The business end of Twitter has revamped its website tonight and it now includes a form that companies can use to express interest in purchasing Promoted Accounts, Promoted Tweets or Promoted Trends.
Would-be advertisers are asked to select from 5 categories of monthly ad budget, ranging from below $10k through over $100k, and choose whether they would like their campaigns to begin in 1 to 4 weeks, 1 to 3 months or 3 months from now. This may be the real time web, but real-time advertisers, apparently, are still best advised to pick up the phone with credit card in hand. The ad buying page is so fresh and new that the “thank you” page you’re sent to after completing the form just shows a page not found error.
I’ve always been a fan of the way Twitter offers advertising, in its early experiments at least. Trending topics and tweets both sit beside an open discourse about the advertiser themselves, and promoted accounts are only promoted when relevant.
Not everyone is so excited about seeing a turn-key ad buying solution, though. Even leading social media marketing consultant Jason Falls voiced serious concerns when we spoken with him tonight.
“Selling trending topics is like gaming Digg,” Falls said.
“Twitter is inviting marketing money bags to completely ruin the organic nature of the tool. When I look at something like that, I tell clients, ‘They’re just whores for your money.’ It’s obvious they’re making Facebook-like errors to try and compensate for the fact they never had a business model in mind when they built this thing.”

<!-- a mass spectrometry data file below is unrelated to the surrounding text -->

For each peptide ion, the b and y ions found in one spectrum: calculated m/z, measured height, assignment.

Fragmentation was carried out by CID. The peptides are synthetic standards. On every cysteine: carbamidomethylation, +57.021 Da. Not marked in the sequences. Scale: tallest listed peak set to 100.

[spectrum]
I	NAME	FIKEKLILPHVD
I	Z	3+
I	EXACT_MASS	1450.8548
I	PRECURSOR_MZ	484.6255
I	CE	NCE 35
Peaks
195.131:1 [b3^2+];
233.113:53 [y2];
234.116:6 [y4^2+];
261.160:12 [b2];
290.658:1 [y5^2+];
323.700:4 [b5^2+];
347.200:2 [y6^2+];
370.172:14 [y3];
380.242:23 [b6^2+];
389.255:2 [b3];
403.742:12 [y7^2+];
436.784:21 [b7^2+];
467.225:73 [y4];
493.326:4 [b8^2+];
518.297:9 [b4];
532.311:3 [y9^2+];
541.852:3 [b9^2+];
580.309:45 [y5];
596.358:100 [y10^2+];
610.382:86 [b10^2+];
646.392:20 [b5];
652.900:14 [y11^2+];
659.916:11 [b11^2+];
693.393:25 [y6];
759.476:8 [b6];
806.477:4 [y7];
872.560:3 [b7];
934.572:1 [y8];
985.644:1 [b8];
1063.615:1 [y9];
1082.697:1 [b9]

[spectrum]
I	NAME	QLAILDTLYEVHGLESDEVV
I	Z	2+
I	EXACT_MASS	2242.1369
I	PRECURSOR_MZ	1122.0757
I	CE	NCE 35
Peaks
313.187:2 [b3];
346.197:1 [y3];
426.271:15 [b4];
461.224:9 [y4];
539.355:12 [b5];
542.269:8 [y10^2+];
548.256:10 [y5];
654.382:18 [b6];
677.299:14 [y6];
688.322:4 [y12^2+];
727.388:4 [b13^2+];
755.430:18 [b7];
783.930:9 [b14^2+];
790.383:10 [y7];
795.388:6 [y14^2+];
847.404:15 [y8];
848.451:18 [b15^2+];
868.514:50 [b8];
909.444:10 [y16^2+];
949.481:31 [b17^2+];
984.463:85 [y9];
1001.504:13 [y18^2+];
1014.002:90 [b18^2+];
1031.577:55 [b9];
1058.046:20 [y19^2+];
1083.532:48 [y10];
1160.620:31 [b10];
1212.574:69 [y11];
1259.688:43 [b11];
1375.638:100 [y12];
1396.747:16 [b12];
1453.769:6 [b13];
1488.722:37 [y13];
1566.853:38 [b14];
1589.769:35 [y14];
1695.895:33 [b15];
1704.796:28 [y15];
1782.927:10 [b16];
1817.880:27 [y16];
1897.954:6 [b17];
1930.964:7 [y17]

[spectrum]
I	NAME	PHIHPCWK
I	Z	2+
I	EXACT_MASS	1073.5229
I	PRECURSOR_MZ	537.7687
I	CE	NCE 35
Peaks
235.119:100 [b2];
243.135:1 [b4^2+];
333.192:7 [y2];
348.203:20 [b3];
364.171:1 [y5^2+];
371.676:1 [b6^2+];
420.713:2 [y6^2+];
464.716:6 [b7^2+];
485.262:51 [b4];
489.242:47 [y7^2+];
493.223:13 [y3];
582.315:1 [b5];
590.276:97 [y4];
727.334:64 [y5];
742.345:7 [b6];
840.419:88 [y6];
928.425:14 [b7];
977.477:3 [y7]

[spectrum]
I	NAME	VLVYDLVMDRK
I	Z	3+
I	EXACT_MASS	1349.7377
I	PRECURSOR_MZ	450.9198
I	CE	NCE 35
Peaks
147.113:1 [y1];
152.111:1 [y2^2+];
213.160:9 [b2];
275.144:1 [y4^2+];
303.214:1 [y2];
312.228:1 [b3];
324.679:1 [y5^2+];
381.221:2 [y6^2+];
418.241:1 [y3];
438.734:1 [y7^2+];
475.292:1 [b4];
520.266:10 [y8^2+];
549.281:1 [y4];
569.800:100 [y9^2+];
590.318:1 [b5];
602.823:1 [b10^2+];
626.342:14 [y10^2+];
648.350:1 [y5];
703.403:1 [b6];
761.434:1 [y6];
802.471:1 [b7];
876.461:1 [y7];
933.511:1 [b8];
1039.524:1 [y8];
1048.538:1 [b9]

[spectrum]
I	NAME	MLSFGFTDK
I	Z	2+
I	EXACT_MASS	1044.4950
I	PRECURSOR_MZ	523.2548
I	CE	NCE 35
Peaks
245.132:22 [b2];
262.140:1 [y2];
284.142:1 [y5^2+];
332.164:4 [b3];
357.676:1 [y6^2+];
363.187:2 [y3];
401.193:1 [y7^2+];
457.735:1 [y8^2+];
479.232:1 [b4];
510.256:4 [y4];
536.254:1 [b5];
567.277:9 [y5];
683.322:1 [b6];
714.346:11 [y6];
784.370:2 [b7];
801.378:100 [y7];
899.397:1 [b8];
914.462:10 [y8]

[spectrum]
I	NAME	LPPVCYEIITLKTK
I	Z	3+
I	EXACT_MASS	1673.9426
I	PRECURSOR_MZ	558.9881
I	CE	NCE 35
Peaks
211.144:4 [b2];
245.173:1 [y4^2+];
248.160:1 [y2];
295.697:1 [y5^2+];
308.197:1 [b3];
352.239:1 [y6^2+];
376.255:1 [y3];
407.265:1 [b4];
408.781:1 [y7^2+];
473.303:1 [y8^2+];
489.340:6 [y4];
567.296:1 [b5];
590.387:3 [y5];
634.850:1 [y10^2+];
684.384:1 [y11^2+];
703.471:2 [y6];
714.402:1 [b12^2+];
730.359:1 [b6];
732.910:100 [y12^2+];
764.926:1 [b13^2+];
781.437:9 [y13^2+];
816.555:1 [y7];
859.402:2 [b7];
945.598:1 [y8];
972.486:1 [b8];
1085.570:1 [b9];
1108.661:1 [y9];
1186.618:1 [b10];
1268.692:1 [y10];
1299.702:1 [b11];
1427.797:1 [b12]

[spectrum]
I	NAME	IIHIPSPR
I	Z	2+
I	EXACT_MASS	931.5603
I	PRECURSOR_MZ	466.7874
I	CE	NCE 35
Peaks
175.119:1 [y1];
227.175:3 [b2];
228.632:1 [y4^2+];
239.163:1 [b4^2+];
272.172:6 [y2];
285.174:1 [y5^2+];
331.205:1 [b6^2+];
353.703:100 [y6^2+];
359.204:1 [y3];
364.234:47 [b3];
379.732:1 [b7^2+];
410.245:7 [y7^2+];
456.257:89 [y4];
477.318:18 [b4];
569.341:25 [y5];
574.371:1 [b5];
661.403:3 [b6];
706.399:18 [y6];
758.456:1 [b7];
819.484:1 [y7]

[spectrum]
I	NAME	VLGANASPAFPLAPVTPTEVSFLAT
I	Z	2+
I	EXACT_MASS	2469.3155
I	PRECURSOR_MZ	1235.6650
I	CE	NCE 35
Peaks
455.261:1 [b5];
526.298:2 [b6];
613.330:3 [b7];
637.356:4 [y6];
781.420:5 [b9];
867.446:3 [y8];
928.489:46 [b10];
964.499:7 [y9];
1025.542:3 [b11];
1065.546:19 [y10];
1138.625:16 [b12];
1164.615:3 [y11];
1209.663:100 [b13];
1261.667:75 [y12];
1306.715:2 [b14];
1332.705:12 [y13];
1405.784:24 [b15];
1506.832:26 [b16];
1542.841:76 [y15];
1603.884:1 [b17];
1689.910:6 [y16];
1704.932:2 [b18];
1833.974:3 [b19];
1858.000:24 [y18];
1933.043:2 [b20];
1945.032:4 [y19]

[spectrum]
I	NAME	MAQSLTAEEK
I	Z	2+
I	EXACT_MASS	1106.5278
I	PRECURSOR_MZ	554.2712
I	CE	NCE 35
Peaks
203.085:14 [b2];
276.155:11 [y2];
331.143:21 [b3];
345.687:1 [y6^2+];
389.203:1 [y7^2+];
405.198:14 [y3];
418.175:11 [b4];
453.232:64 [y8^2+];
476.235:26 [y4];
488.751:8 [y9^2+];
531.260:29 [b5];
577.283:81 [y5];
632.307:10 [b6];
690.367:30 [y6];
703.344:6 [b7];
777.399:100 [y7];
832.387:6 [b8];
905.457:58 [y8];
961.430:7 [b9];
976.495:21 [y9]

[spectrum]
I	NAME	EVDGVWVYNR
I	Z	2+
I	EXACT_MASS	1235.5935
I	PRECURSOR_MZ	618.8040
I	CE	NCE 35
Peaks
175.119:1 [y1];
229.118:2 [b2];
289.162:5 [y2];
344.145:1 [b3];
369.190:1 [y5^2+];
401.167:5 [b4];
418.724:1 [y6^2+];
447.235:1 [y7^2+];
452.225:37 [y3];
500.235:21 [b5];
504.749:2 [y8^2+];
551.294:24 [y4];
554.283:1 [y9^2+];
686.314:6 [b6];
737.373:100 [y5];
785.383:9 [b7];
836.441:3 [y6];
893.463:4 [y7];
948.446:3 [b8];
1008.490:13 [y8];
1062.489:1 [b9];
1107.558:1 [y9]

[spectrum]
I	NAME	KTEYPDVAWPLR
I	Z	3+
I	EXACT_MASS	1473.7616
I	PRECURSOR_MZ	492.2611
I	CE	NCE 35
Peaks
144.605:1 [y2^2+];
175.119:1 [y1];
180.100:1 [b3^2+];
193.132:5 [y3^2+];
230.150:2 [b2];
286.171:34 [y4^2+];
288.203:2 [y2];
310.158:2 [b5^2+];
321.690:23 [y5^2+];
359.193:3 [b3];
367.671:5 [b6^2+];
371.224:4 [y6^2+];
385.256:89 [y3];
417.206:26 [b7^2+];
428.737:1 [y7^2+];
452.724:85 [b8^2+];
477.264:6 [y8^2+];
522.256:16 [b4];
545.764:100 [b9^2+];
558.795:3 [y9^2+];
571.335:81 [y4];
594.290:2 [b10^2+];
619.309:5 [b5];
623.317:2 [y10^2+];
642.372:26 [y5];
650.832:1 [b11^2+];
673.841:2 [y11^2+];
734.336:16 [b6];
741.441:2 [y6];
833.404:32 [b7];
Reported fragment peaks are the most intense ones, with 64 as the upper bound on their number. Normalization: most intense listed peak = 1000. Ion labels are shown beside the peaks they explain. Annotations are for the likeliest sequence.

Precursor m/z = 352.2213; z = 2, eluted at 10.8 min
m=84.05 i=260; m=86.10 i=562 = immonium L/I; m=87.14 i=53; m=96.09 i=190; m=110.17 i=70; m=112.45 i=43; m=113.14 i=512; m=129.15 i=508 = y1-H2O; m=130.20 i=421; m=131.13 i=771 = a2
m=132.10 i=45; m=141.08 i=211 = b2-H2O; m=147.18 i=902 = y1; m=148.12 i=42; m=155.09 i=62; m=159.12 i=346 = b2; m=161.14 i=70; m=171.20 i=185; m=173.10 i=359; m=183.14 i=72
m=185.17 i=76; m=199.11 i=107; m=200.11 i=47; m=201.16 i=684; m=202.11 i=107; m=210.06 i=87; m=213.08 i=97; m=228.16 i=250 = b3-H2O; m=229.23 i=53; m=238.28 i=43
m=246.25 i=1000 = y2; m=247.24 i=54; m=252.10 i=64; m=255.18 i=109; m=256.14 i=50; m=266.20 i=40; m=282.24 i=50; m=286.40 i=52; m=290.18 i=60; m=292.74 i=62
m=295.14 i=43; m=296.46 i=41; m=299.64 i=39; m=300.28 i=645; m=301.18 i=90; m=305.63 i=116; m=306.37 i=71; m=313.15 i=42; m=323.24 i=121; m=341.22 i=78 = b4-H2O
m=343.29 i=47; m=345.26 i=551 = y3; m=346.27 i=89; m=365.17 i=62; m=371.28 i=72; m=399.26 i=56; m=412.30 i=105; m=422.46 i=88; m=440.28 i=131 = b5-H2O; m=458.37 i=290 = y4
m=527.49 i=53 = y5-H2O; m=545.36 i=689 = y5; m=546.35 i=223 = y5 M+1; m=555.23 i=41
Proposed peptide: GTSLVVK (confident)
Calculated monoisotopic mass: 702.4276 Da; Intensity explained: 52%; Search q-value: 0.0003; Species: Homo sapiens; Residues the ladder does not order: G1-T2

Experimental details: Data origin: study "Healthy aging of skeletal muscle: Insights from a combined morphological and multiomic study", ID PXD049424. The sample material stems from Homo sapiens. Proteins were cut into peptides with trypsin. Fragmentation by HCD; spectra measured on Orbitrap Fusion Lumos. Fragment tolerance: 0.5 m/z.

Twitter advertising at scale may be less charming than the company’s small experiments were, but time will tell. It does appear that these three forms of Twitter advertising have passed the test and are here to stay. That hasn’t been true of all the company’s experiments. @Earlybird, for example was an official Twitter account that published discounts and deals to its followers, for advertisers. ReadWriteWeb first broke the news of the EarlyBird plan in July, but by September the effort was shut down.
Remember when Trending Topics was launched? Just 6 months ago! Our favorable coverage at the time: Now Live, Twitter’s New Ads: Are You Brave Enough for This?
Also in July, ReadWriteWeb reported first that Twitter was working on an analytics dashboard, which we believed would be launched “soon.” Twitter headquarters contacted us to say that we were wrong, but in tonight’s business site revamp we see a new analytics dashboard alright – for advertisers only.
The next challenge the company will likely face? Scaling its sales force to call the crush of people who fill out this form.
That Twitter had redesigned its business page was first noticed this evening by The Next Web. A request for comment from Twitter has yet to be responded to.
Update: Wednesday morning, the Twitter blog issued a brief update about the revamped business site and made small mention of the advertising form.